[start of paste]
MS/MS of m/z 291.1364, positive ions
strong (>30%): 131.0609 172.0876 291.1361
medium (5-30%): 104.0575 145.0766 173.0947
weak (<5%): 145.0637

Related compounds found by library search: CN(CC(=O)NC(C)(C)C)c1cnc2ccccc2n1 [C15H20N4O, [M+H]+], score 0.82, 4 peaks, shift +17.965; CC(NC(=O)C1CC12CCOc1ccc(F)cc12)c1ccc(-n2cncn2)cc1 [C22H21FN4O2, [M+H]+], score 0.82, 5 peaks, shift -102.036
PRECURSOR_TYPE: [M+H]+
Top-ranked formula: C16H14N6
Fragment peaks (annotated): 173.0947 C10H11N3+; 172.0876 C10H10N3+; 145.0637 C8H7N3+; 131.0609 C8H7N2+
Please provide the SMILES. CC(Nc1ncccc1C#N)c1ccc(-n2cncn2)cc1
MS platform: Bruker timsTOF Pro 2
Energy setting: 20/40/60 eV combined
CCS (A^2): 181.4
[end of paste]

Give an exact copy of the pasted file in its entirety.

MS/MS of m/z 291.1364, positive ions
strong (>30%): 131.0609 172.0876 291.1361
medium (5-30%): 104.0575 145.0766 173.0947
weak (<5%): 145.0637

Related compounds found by library search: CN(CC(=O)NC(C)(C)C)c1cnc2ccccc2n1 [C15H20N4O, [M+H]+], score 0.82, 4 peaks, shift +17.965; CC(NC(=O)C1CC12CCOc1ccc(F)cc12)c1ccc(-n2cncn2)cc1 [C22H21FN4O2, [M+H]+], score 0.82, 5 peaks, shift -102.036
PRECURSOR_TYPE: [M+H]+
Top-ranked formula: C16H14N6
Fragment peaks (annotated): 173.0947 C10H11N3+; 172.0876 C10H10N3+; 145.0637 C8H7N3+; 131.0609 C8H7N2+
Please provide the SMILES. CC(Nc1ncccc1C#N)c1ccc(-n2cncn2)cc1
MS platform: Bruker timsTOF Pro 2
Energy setting: 20/40/60 eV combined
CCS (A^2): 181.4